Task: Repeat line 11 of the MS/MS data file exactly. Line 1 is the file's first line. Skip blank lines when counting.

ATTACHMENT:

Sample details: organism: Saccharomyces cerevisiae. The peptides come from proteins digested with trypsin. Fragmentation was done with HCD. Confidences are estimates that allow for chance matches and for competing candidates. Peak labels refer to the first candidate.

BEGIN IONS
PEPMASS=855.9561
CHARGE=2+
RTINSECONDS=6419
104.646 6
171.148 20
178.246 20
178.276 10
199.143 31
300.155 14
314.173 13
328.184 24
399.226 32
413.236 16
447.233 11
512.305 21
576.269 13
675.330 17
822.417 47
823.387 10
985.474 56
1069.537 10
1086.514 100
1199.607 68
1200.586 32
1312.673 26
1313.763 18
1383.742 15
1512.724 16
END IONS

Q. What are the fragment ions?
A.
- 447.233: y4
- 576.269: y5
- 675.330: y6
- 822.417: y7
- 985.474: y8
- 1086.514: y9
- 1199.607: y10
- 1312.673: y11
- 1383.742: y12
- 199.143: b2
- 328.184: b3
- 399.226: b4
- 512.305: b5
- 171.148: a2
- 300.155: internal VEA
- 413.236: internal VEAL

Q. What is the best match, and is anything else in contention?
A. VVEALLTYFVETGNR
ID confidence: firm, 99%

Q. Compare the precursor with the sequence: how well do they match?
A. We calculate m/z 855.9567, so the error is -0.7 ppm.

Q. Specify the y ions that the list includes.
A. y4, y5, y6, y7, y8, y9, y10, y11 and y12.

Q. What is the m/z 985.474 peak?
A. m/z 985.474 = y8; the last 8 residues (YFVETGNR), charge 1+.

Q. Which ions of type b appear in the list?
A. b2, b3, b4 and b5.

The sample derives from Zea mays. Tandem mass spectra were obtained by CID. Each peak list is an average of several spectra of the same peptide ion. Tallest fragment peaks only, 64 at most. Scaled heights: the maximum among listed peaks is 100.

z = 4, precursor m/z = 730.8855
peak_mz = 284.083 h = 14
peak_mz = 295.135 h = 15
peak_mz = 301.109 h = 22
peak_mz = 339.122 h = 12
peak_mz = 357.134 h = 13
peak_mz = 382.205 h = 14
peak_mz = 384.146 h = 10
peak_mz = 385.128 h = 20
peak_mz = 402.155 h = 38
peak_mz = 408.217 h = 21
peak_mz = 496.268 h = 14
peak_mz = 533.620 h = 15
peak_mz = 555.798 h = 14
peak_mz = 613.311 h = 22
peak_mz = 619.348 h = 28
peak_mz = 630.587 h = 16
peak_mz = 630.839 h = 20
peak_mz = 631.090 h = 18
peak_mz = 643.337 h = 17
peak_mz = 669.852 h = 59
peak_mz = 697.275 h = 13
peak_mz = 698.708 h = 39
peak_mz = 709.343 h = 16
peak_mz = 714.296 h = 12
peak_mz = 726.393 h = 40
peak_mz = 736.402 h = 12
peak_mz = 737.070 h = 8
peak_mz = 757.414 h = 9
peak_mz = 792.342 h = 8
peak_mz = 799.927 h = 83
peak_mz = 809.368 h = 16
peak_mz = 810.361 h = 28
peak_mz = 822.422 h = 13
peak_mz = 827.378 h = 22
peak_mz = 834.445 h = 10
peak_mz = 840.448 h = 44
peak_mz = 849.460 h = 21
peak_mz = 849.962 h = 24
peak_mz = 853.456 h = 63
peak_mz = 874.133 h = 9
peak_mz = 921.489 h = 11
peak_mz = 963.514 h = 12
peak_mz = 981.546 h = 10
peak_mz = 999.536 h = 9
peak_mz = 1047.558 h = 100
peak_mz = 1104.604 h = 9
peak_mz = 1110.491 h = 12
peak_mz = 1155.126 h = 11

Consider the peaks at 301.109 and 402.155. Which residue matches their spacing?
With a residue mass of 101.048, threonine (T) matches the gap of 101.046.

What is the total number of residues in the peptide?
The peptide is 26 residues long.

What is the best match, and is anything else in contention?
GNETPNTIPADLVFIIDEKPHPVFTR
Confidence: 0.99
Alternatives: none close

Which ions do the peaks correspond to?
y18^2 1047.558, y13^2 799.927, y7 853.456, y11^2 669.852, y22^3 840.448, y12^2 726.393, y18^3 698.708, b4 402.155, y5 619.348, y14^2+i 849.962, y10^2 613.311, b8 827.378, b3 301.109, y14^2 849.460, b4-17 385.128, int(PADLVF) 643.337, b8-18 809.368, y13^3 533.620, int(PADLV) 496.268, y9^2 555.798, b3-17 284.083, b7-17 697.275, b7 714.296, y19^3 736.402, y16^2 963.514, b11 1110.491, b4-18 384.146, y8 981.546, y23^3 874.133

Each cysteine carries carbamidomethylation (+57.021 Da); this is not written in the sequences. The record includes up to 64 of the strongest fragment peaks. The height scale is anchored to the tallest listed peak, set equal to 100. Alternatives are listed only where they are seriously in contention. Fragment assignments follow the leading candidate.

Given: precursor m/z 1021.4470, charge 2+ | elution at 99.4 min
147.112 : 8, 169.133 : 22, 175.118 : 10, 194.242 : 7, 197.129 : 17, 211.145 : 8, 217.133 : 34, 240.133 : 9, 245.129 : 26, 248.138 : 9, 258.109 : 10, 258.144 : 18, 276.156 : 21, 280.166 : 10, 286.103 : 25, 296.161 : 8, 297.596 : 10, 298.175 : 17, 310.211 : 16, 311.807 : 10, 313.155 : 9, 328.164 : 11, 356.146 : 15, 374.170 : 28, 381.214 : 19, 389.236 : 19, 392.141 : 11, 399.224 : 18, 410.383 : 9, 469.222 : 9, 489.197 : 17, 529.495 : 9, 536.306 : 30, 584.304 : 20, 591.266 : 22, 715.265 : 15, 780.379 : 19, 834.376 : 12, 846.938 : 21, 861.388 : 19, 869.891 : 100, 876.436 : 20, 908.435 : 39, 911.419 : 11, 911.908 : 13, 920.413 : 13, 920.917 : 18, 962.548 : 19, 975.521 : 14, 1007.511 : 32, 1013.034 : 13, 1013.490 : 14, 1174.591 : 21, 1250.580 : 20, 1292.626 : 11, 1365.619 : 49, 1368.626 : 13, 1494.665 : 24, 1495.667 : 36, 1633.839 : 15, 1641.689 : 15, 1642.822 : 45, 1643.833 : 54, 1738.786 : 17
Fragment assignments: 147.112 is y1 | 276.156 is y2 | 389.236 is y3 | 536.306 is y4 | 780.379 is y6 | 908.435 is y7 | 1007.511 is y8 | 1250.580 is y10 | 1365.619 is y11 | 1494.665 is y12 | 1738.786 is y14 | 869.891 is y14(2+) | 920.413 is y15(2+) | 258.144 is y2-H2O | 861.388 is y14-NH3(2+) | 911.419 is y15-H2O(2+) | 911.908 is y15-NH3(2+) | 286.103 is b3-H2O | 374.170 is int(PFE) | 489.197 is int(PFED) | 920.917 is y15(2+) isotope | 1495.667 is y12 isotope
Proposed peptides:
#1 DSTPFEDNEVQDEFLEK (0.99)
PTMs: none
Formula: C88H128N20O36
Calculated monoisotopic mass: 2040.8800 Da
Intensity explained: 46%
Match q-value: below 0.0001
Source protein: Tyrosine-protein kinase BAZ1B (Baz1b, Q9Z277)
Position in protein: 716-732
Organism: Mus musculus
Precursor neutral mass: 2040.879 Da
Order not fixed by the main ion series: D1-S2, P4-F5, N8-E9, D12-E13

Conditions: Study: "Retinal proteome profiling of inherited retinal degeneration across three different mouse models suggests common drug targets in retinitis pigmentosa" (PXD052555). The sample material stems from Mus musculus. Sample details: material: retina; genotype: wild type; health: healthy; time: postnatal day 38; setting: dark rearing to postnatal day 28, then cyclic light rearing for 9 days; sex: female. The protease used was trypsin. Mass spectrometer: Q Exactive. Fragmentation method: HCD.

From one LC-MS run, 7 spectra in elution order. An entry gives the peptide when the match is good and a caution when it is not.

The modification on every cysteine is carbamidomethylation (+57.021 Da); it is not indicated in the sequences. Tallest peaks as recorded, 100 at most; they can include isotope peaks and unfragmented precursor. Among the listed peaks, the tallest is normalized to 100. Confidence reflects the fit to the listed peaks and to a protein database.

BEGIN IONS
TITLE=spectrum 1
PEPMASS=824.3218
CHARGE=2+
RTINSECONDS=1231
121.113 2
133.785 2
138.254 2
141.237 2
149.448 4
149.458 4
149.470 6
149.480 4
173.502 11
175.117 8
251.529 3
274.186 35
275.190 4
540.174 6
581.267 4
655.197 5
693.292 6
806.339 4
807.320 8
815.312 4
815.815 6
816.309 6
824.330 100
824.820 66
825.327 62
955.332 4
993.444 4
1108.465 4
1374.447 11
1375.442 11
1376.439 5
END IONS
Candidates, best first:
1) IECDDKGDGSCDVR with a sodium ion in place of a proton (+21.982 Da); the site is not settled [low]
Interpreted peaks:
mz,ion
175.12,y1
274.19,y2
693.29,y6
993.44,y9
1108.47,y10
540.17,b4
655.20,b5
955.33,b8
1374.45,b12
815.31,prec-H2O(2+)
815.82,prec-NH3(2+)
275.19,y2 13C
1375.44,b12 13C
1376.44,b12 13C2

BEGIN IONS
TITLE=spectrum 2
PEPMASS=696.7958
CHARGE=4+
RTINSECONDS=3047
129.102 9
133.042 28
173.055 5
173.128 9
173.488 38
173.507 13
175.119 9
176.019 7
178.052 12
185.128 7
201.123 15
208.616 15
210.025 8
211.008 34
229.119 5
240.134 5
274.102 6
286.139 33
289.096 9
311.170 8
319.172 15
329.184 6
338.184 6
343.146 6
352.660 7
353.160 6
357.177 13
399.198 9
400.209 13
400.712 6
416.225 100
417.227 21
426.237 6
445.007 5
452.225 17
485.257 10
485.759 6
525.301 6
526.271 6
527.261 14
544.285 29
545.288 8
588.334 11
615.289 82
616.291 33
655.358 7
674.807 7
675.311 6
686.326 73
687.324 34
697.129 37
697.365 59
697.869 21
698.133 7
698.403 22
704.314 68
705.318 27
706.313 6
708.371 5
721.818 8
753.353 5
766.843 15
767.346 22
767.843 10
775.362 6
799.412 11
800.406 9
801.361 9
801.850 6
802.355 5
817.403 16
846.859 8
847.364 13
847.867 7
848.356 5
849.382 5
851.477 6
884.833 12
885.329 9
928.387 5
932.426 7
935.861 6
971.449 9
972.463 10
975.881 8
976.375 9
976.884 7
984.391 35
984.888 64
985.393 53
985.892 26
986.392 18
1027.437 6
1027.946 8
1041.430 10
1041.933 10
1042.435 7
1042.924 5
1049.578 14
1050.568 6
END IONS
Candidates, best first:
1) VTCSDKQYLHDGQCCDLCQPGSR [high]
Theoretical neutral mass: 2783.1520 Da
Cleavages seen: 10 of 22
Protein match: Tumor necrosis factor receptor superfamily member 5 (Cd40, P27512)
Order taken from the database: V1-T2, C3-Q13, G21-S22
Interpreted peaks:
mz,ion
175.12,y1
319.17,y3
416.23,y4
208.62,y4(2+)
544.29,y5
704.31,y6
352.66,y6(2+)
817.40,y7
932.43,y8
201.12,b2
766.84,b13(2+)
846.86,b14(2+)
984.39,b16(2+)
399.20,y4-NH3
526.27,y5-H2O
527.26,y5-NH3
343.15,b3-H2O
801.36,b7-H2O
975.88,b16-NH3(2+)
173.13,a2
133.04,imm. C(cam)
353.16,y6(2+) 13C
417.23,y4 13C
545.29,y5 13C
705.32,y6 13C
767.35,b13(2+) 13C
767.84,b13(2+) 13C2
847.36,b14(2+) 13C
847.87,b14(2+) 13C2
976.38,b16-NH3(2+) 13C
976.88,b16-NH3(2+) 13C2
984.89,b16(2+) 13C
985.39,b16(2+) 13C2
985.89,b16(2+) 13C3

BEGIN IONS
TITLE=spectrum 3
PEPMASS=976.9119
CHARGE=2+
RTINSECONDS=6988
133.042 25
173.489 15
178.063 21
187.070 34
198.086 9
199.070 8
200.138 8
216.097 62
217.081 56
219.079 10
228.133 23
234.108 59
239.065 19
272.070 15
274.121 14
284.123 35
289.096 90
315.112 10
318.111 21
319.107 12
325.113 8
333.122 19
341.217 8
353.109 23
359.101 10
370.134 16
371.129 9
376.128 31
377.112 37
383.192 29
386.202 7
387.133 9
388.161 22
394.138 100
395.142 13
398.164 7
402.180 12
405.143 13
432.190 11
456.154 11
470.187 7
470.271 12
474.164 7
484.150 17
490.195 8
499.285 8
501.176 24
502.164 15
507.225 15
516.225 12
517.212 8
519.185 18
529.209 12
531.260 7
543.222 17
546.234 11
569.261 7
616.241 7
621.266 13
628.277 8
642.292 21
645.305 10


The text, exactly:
300.155 14